Earlier this week
Nicholas Elliot sat down with Bradley Tusk of Tusk Ventures to discuss to ever-present battle between innovation and regulation with startups. 'Q: Beyond taxi-type apps such as Uber, what are the main industries in which the conflict of tech innovation and regulation would likely be an issue? A: Education, with startups versus textbook manufacturers; Health care, with new insurers versus old; Gambling, with online'once legalized'versus casinos; Telecoms, with Wi-Fi versus pipes; Real estate tech, with platforms versus brokers.' The entire length of the interview Tusk discusses many of the hurdles that organizations have to overcome in order to be more innovative and responsive to consumer needs. For those of you who are unaware or what Tusk Ventures is (I for one, did not), they work to assist organizations like Uber and General Assembly to be free to be innovative without too many unnecessary restrictions getting in the way. Definitely a cool firm to look into.
Apple is known/criticized for many things that usually revolve around innovation. However, most recently there has been talk that Apple is looking for a way to market its 'communications services
directly to consumers and bypass the telecom companies'' On Monday, Business Insider had reported that Apple was testing a mobile virtual network operator service in the U.S. However, according to Entrepreneur, an Apple spokeswomen claimed that Apple has no such plans to launch a mobile virtual network operator. If this were true though, think about the implications it would have on innovation in the world of mobile brands like Apple and Samsung. If this innovation move were made by any of the mobile brands now, it would be interesting to see how current service providers would respond.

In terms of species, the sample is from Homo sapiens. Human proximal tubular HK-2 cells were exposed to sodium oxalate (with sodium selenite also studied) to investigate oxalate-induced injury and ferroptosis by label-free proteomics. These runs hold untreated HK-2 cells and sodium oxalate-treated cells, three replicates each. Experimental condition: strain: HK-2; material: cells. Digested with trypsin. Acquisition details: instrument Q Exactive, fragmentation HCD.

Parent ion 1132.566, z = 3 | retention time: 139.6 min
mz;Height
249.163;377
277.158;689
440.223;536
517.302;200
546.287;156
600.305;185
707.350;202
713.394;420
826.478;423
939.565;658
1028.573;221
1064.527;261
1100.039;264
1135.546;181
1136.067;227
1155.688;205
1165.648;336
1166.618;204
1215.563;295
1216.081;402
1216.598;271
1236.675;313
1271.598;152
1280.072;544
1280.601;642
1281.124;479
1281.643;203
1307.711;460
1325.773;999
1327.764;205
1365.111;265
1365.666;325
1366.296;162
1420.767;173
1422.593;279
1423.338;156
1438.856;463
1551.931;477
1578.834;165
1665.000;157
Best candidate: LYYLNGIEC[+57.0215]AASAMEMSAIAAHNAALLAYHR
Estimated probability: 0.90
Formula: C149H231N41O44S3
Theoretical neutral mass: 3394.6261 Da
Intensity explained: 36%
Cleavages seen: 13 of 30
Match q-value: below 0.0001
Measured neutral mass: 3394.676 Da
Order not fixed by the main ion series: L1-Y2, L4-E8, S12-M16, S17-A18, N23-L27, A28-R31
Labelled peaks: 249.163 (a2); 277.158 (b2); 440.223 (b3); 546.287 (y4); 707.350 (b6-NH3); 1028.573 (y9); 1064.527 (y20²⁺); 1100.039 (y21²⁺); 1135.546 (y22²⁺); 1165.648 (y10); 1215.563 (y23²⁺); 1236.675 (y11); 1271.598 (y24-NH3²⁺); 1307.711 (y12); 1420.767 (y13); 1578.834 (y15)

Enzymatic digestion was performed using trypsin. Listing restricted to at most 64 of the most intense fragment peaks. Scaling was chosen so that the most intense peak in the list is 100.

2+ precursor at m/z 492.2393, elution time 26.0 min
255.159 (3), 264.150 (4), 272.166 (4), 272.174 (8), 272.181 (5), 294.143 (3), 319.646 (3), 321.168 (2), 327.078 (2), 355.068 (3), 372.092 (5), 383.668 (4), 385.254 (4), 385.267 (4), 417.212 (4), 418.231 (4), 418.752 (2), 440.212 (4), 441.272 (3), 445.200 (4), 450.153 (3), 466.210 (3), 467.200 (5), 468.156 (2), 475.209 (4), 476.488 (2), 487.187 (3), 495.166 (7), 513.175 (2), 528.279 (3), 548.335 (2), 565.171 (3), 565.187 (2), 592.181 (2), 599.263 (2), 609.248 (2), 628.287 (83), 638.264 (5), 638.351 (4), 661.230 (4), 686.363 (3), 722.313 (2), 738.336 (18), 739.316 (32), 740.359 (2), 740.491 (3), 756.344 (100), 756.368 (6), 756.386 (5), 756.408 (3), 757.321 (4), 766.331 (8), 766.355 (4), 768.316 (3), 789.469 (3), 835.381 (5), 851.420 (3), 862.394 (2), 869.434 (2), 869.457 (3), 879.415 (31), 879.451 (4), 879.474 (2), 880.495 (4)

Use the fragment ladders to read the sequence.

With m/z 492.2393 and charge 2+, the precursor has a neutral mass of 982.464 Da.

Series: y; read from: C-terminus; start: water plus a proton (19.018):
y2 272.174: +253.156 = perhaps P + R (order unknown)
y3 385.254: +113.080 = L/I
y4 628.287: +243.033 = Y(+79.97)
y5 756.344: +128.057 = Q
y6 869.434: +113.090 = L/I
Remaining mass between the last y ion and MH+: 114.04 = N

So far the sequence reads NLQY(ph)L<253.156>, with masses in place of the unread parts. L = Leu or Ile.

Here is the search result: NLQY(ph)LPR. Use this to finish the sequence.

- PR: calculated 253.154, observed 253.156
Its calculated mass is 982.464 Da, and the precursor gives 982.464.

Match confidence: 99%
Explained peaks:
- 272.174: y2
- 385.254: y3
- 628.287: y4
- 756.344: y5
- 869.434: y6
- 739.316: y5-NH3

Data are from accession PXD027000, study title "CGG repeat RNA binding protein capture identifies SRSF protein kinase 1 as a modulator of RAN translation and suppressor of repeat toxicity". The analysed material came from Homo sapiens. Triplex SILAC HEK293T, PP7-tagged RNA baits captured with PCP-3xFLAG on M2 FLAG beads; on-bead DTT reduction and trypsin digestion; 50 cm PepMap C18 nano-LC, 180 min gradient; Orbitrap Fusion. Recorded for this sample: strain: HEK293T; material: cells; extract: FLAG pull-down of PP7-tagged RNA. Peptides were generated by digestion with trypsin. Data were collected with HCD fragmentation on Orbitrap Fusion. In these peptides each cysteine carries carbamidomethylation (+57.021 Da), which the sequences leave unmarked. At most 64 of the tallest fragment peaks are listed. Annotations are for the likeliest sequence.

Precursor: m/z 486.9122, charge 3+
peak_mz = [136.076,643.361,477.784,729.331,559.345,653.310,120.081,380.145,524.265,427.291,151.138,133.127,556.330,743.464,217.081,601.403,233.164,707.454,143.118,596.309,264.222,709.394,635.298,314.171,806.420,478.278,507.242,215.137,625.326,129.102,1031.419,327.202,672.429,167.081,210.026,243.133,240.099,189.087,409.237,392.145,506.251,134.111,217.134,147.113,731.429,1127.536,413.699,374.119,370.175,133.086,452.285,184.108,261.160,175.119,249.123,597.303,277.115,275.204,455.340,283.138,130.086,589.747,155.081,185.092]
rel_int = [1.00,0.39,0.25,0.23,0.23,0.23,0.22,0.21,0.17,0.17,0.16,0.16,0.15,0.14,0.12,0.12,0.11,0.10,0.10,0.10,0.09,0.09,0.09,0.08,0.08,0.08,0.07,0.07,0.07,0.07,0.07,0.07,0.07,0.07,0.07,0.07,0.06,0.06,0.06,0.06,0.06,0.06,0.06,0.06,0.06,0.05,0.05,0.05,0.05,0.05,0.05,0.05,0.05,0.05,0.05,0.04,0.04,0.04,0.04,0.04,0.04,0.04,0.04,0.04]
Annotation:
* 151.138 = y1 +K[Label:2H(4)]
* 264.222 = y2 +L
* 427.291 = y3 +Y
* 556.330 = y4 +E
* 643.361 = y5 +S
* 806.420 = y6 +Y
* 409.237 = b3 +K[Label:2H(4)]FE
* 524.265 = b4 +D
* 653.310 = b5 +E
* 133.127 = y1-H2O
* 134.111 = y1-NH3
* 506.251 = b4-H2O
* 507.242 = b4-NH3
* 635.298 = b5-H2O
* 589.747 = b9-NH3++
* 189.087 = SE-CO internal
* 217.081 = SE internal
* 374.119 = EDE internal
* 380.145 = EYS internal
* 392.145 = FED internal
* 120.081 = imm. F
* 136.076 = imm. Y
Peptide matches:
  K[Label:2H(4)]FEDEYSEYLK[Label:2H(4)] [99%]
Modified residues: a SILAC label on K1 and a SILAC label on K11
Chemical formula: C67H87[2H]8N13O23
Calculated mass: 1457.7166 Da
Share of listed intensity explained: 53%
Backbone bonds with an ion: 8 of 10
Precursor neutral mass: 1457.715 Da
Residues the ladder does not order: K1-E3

Sure everyone loves to rip on China for its likely shady handlings with currency and being labeled a 'copycat nation', but for this last point is that true anymore? According to an article released this week by The Wall Street Journal
, this point couldn't be anymore untrue now. The author Rebecca Blumenstein sat down with Mike McNamara, chief executive of Flex, and Jenny Lee, managing partner of GGV Capital. According to Lee, the view that China is not innovating is very outdated. 'Today, China is a mature market from a couple of perspectives'the talent pool has grown'.the business model itself has also evolved.' In McNamara's view, the innovation sector in China is 'rapidly increasing' and growing. Another important thing noted in the article is that although we are currently seeing China's market in a bit of a slump, Lee is not particularly concerned about its effect on companies in the early-stage of development. It will definitely be interesting to see the innovation that comes from China within the next couple of months.
Can you imagine being paid for an unlimited maternity and paternity leave? Well if you can, you're probably employed by Netflix. The laid-back organization, known for its relaxed culture, perks, and benefits, announced that it will now be offering 'unlimited paid maternity and paternity leave
.' So essentially the new parents will be able to come and go as they please within the first year of the birth while still getting paid the normal amount. The argument for this policy rests on Netflix being able to eliminate the need to switch to state or disability pay. 'Experience shows people perform better at work when they're not worrying about home. This new policy'allows employees to be supported during the changes in their lives and return to work more focused and dedicated.' Well, there you have it. Sounds like a pretty sweet deal to me.
Nichole Dicharry, is a Digital Marketing Assistant at IIR USA, Marketing and Finance Divisions, who works on various aspects of the industry including social media, marketing analysis and media. She can be reached at Ndicharry@iirusa.com